Habitat |

Life on Water

Rasel Chowdhury

In 2012, the Kurigram District in Bangladesh was flooded and water logged due to heavy rainfall that lasted for two weeks. Numerous shelters were created for affected people. About 100,000 people still remain in shelters in the Kurigram District because of the damage to property. This is the second time floods devastated the region in the same season. Despite the distribution of rations and money during this time, flooding disrupts rural life in Bangladesh on a regular basis. People learn to adapt and continue their daily activities, now governed by a life on water.

Angry River
Text by Trisha Gupta

“It was over twenty years since the river had flooded the island, and at that time no-one had lived there.” So went one of the opening lines of Ruskin Bond’s remarkable children’s classic, Angry River. As a city child, the book was my first inkling that a river wasn’t only what lay below the Howrah Bridge: flat, grey, unmoving. A river could be alive. It could be angry. And it could be beautiful.

Looking at Rasel Chowdhury’s images of the 2012 floods in Bangladesh’s Kurigram District, it was Angry River I remembered. I thought of Sita, the little girl-woman through whose eyes we watch the river’s terrifying transformation. In the morning, the water is muddy instead of green, and her favourite rock has disappeared, “the one on which she often sat dangling her feet… watching the little Chilwa fish swim by.” By noon, the water has oozed its way into the hut, and a horrified Sita climbs into the big peepul tree. But as the water rages around it, “a dragon on the rampage”, the old tree gives up its grip on the earth.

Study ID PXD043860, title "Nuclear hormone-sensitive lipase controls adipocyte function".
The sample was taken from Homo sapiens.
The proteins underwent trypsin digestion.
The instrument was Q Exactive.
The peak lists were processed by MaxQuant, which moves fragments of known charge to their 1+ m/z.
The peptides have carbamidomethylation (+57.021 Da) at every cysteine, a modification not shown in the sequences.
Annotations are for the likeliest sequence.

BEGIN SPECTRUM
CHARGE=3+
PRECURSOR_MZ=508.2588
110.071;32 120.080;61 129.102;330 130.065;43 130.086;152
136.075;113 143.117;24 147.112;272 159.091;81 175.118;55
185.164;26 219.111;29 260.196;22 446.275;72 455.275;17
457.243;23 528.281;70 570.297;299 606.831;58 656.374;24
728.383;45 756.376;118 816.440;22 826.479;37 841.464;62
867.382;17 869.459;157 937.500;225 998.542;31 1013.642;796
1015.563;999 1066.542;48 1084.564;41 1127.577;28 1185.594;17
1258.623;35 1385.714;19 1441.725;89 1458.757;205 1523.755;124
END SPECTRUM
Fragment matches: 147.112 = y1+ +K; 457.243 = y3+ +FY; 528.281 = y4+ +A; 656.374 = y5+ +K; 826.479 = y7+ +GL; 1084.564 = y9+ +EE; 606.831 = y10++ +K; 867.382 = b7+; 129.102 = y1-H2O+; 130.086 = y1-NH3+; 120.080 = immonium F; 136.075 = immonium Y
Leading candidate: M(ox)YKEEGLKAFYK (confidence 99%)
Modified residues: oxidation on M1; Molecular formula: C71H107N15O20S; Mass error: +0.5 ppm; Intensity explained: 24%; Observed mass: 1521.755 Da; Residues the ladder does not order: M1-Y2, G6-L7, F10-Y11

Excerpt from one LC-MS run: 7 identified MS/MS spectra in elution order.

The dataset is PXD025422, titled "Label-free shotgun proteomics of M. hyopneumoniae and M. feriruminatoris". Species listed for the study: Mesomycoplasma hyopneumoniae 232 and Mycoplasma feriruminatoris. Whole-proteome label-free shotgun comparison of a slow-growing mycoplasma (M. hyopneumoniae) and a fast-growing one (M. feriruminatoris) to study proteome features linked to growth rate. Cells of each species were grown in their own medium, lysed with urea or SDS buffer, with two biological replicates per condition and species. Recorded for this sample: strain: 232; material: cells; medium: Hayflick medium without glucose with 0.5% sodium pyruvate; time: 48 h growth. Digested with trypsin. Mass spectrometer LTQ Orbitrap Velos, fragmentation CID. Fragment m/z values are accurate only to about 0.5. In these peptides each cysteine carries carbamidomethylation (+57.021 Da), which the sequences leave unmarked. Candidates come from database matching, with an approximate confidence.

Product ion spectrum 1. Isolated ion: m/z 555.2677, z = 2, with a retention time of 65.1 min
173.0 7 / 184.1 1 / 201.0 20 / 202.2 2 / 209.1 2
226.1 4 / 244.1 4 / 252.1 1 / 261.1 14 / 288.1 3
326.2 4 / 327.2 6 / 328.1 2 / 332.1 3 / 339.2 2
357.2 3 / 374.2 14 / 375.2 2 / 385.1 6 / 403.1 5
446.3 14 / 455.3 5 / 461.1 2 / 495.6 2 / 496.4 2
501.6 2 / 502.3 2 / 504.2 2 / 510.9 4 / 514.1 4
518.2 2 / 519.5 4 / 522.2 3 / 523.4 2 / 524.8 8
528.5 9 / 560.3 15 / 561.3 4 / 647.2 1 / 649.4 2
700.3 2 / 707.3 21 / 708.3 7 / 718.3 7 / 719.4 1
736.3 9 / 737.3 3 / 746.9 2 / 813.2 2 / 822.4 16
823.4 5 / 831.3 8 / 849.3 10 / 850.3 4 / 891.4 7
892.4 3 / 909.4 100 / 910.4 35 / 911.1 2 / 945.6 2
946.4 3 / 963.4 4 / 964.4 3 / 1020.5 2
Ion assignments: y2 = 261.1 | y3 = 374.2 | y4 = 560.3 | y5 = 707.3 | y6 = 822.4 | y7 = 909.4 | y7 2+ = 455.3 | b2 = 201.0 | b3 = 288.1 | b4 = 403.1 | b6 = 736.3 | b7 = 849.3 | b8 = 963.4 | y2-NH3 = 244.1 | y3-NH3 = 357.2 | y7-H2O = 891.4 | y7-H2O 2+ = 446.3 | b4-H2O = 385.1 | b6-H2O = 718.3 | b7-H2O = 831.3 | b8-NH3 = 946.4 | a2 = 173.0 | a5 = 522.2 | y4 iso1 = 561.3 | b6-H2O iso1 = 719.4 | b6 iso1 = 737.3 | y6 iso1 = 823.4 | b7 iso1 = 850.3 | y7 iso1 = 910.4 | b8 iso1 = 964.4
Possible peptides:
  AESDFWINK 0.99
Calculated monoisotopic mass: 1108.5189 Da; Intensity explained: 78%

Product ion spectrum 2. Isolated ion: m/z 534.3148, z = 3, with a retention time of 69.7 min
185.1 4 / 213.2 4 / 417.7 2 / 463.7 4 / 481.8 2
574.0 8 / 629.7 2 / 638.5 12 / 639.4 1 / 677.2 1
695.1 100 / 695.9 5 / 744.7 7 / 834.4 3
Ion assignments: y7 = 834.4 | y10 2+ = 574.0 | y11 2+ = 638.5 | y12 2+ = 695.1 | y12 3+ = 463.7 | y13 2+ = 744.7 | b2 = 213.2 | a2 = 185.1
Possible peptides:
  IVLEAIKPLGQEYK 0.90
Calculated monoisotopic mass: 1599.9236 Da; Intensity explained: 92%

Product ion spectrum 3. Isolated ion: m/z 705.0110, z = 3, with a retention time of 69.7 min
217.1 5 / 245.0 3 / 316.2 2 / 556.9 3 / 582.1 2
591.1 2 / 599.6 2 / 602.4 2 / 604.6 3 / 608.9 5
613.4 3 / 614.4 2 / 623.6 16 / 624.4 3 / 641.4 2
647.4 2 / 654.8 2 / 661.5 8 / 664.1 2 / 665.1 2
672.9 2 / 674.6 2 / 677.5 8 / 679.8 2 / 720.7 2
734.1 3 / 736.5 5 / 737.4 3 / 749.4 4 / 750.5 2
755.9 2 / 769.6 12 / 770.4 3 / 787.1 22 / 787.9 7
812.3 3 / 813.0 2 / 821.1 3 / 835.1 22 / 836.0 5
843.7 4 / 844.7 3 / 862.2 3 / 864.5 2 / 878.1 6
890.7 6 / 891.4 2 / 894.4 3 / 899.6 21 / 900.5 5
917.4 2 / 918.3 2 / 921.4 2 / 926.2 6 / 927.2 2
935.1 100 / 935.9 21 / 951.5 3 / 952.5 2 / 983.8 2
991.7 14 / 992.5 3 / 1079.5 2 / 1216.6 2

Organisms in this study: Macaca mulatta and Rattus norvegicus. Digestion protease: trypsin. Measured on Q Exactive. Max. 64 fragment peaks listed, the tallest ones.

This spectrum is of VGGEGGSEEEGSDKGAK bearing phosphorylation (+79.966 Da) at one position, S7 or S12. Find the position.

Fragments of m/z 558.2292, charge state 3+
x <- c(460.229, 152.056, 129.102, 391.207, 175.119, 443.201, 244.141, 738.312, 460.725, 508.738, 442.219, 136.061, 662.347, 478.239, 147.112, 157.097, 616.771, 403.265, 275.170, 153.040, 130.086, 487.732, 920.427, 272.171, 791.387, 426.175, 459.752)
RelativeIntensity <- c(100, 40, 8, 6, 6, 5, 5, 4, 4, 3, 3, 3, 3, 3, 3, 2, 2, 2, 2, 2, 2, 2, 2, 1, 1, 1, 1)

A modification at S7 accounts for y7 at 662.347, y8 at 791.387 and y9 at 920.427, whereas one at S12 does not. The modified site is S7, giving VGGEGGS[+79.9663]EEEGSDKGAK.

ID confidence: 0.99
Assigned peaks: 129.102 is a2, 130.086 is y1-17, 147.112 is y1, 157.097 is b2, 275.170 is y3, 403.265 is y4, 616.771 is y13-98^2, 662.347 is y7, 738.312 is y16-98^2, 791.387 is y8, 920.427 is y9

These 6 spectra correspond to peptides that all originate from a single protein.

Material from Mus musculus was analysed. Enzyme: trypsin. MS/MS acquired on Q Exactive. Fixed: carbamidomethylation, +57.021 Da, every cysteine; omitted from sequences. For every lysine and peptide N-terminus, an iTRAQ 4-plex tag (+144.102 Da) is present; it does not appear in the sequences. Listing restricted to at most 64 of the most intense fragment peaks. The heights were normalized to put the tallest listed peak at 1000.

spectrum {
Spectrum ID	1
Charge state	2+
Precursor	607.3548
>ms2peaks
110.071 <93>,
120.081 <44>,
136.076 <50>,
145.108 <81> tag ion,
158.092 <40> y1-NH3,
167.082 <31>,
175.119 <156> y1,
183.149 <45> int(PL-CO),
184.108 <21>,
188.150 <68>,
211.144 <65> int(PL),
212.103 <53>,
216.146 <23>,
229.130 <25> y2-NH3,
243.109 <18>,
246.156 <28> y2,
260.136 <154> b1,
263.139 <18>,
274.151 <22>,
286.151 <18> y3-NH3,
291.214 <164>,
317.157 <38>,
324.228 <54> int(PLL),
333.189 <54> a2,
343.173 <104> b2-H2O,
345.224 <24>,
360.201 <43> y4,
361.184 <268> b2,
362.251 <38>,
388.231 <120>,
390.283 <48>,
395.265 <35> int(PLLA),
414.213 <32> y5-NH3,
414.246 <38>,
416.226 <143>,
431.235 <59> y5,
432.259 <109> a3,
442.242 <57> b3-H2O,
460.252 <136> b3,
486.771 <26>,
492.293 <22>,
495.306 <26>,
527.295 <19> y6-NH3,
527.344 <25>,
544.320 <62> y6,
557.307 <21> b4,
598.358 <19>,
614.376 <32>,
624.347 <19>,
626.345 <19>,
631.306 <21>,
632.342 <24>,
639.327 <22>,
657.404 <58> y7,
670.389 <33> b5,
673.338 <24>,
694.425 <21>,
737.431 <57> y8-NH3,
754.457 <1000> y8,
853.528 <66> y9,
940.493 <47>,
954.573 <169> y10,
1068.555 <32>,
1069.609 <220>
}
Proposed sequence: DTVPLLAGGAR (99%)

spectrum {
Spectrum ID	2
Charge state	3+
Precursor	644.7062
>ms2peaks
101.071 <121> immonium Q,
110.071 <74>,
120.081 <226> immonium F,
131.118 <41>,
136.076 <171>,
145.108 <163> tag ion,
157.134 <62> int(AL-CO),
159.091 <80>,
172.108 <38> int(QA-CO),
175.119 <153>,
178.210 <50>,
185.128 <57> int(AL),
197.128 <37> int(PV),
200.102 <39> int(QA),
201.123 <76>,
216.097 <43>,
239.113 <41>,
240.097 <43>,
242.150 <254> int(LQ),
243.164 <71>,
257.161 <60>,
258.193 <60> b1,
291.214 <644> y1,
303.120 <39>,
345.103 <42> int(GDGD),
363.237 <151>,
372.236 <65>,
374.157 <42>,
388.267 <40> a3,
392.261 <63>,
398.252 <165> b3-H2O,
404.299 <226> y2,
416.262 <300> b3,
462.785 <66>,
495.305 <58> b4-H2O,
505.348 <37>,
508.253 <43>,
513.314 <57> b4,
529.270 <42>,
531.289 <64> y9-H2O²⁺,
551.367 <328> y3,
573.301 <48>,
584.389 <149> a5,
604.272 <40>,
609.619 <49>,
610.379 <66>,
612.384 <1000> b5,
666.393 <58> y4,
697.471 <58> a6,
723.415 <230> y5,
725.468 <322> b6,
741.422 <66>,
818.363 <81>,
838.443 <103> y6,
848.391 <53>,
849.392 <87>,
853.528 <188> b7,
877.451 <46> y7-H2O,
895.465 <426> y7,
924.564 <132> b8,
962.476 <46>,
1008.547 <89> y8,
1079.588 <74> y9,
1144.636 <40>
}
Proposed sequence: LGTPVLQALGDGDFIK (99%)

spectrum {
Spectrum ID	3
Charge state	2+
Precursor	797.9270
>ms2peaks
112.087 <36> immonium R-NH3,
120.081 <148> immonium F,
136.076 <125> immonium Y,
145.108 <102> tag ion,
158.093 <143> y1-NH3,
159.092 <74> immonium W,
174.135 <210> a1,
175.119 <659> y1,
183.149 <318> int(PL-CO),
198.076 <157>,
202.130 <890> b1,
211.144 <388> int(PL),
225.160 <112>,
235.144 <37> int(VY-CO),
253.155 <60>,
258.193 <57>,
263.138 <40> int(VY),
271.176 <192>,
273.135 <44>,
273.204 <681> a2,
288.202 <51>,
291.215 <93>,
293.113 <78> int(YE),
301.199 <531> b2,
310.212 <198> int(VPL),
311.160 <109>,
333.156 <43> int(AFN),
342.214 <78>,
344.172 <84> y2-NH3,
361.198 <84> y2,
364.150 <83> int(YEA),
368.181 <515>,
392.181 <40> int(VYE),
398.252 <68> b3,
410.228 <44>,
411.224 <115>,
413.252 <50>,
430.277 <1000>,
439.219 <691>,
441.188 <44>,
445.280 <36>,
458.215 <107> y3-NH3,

Sita, clinging to the tree, is set afloat on the swirling water. But what is remarkable is that Bond chooses to evoke awe rather than plain fear. His river is an elemental force against which it would be foolish to struggle, but it is also the giver of life. It is the river that gives Sita’s grandfather his fish, and the silt it leaves in its wake is where the villagers grow their vegetables—and Sita her mango tree.

Chowdhury’s images, too, have that strange quality of calm. A tubewell in a surging sea makes human efforts look foolish. But people are not fleeing the river’s rage. They do not fight the water; they inhabit it. Boys appear to be preparing to fish as they wade through waist deep water. Women stand stoic, even striking a pose for the photographer. Two men stretch out on the roof of a submerged house. A horse stands still, and waits. There is a sense that this is temporary. Books wait expectantly in the flooded school room. But what will be, will be. Even the gods seem resigned to an early immersion.

Perhaps, like them, we assume that the river’s wrath will recede, and then the world will be reborn.

“We are part of the river,” says the boy who rescues Sita. “We cannot live without it.”

All images from the series Life on Water,
Kurigram District, Bangladesh
2012, Digital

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